Stop viruses at your door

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Gauging just how serious a threat email viruses pose these days is difficult because of the many hoaxes and relatively benign viruses that exist. But a viral infection is never a good thing, and email viruses are especially nefarious because they tend to spread infection as soon as you open the attachment. Although your end users should maintain an antivirus solution on their desktops,ensuring that users' virus scanners are regularly updated—or are even running—is difficult.

The most seamless and transparent way to maintain a virus-free Microsoft Exchange Server environment is to use a server-side virus scanner. A good server-side antivirus application serves as your first line of defense against viruses. An Exchange antivirus program creates a chokepoint at your network's front door, detects infected email and attachments, and cleans or quarantines them before they even enter your network.

The most important criterion in an Exchange antivirus solution is frequent virus-definition updates that you can deploy automatically and painlessly. New viruses appear often, and responsive vendors will issue definition updates within hours of a serious virus outbreak. A virus scanner that isn't promptly updated to detect new strains won't be able to stop new viruses from entering your network. Look for a program that automatically connects every day to the vendor's server to retrieve and install updates.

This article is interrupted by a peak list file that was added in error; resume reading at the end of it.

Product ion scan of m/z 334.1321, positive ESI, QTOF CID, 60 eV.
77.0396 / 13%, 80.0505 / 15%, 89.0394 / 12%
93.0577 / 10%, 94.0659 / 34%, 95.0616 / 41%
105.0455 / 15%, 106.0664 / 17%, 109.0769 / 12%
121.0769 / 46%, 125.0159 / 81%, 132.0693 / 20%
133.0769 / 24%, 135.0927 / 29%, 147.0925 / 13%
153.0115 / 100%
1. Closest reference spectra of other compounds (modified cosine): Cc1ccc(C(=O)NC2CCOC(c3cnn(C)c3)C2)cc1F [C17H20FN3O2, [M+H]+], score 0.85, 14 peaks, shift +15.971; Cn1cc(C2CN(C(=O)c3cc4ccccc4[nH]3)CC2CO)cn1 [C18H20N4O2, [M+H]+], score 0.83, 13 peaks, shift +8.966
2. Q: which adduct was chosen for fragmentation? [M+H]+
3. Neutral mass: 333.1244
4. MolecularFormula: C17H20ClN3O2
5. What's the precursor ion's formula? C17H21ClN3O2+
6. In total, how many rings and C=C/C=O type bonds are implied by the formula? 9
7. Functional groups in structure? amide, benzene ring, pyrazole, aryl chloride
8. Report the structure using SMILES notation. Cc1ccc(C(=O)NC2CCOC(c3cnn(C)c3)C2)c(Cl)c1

If you're using Exchange 2000 Server, you'll probably want a solution that supports Microsoft's Virus Scanning API (VS API) 2.0, which ships with Exchange 2000 Service Pack 1 (SP1). An antivirus program that leverages the VS API can scan all incoming and outgoing traffic, providing the highest possible level of integration with Exchange.

Choose a product that includes comprehensive reporting options to keep you updated about what's happening behind the scenes. Look at the native report format that the product uses (in a network environment, HTML is preferred) and the level of detail reports include. Notification options are also important if you work with high-traffic Exchange servers—ideal solutions can notify you through email or Short Message Service (SMS) when they detect any suspicious activity. Finally, flexible and customizable rule sets let you easily tailor the software to your environment.

At the architectural level, packages that use multiple threads provide better performance. If you work with multiple Exchange systems, a single-server scanning solution probably won't do you much good—you'll want a program that can automatically scale up and accommodate server clustering options. In large-scale environments, choose a solution with an HTML-based interface that lets you maintain all servers from one central access point.

Pricing is a major factor in selecting an Exchange antivirus solution. Maintaining a clean network isn't cheap, but different vendors offer different pricing options. Small environments will probably want a program with a tiered site-licensing structure. For a midsized network, a flat-rate or a bulk seat license package is more economical, whereas per-seat licensing is the most economical solution for large installations.

But don't sacrifice features and performance to cost. All the products listed in this Buyer's Guide should keep your network clean, but product-specific features will determine which piece of software best fits your environment. Think of your purchase as a one-time investment that will protect your network for years to come.